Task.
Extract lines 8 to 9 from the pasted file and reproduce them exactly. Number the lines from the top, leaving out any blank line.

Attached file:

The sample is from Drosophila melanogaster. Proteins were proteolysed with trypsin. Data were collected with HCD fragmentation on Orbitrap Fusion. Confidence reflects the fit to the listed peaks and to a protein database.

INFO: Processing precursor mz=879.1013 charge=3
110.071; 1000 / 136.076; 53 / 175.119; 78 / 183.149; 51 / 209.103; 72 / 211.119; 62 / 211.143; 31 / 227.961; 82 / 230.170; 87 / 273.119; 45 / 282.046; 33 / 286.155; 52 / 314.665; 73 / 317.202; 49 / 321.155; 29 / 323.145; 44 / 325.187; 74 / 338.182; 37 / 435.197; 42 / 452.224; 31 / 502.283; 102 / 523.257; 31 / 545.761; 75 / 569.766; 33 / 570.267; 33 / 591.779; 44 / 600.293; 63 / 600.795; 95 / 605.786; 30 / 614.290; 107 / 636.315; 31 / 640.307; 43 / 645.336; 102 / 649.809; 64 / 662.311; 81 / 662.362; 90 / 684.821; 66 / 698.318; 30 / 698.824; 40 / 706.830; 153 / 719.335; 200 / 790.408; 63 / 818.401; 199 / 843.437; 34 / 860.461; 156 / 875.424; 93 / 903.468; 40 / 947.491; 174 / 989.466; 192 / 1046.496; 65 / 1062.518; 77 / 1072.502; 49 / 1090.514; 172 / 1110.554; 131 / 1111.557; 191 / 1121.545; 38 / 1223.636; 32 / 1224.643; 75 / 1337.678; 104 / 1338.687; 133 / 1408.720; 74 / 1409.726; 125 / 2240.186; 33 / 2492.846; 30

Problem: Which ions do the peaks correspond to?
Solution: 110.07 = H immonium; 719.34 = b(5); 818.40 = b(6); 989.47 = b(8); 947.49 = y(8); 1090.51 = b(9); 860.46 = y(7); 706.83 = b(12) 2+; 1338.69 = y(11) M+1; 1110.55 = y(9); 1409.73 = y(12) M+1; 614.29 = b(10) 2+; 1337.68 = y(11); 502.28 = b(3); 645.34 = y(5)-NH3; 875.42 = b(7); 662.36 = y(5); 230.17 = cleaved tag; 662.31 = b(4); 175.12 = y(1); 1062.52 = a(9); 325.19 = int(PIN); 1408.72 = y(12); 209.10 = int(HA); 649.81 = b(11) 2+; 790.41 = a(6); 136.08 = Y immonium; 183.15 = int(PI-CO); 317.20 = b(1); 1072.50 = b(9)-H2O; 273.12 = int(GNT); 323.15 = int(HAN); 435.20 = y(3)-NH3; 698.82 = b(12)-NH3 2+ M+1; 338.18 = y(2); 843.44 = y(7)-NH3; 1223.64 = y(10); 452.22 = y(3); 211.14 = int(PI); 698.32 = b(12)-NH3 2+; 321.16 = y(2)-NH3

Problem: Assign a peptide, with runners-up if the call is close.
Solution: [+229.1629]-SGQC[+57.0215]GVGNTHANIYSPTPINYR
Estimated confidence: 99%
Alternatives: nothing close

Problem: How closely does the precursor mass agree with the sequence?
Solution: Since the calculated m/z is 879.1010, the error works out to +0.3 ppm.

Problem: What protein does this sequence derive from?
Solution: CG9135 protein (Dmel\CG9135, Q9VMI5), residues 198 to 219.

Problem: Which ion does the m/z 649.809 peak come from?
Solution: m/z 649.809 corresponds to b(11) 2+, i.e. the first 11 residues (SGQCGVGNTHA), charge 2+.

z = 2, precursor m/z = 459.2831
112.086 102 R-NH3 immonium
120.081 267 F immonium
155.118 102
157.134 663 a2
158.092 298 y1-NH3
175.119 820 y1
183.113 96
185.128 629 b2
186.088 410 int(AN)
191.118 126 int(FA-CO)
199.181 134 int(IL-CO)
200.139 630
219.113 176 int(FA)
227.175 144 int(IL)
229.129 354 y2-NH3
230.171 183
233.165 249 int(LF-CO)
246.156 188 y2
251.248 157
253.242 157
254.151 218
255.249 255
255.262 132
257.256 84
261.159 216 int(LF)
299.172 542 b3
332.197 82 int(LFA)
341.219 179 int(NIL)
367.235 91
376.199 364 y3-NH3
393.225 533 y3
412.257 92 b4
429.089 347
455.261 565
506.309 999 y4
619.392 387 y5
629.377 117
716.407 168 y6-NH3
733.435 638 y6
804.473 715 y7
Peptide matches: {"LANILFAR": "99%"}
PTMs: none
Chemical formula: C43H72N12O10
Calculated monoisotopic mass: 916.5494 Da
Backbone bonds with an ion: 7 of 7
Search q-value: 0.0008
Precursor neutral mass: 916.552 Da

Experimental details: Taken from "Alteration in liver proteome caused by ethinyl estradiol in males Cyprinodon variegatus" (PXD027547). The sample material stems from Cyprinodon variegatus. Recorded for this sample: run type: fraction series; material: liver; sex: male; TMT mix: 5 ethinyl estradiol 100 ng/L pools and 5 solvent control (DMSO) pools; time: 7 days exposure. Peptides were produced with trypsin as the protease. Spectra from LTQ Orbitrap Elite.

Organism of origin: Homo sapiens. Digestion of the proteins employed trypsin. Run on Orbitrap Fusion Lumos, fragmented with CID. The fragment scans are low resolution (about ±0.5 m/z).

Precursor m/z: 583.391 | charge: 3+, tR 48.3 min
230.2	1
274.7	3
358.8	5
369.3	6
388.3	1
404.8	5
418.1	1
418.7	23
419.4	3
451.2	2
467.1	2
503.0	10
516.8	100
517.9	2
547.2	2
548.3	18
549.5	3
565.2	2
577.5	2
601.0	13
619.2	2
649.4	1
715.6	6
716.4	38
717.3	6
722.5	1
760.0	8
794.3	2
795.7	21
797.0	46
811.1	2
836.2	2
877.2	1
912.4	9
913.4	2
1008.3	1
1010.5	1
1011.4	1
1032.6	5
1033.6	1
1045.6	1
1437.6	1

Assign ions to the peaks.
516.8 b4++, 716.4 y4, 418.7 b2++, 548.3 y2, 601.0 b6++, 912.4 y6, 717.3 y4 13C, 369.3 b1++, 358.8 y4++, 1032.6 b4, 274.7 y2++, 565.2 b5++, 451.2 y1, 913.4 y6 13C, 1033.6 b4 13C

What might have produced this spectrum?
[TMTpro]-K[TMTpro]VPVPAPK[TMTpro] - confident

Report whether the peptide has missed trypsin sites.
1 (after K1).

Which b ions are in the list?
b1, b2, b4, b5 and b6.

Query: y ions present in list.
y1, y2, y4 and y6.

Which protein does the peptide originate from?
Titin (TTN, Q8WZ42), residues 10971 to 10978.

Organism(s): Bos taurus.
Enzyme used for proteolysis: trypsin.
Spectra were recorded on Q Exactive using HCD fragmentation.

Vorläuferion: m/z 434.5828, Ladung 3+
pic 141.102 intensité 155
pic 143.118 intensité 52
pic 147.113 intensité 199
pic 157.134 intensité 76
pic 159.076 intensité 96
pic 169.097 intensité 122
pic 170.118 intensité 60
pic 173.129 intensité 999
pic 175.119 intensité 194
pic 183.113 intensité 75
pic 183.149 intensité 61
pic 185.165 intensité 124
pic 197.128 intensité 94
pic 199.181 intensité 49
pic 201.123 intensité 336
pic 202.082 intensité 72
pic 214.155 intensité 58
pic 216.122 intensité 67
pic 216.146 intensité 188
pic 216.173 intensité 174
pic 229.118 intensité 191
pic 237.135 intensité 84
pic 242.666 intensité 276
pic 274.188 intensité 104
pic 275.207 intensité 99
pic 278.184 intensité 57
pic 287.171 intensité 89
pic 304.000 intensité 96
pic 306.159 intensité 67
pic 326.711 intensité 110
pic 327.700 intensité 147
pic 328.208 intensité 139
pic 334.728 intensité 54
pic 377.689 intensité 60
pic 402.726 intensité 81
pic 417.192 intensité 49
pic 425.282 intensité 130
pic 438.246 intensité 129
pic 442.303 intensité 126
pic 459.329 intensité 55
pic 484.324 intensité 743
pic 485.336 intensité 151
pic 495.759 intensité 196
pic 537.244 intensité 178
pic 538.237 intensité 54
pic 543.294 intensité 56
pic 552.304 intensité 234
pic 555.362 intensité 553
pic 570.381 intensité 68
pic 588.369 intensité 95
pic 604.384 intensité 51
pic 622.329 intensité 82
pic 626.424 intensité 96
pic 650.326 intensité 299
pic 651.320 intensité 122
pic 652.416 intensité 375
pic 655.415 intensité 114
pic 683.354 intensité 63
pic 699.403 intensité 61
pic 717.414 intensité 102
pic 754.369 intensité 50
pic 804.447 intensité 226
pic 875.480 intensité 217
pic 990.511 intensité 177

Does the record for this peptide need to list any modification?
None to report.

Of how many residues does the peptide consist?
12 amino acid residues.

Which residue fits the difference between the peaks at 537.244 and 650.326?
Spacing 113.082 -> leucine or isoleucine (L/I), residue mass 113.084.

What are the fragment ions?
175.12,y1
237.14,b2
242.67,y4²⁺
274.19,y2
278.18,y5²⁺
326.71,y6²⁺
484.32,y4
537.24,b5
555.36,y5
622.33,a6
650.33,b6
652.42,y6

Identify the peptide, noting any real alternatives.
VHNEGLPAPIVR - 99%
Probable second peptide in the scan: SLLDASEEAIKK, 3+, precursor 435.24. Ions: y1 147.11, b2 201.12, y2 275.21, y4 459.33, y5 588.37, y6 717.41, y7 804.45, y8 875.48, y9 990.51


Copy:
Estimated confidence: 99%
Alternatives: nothing close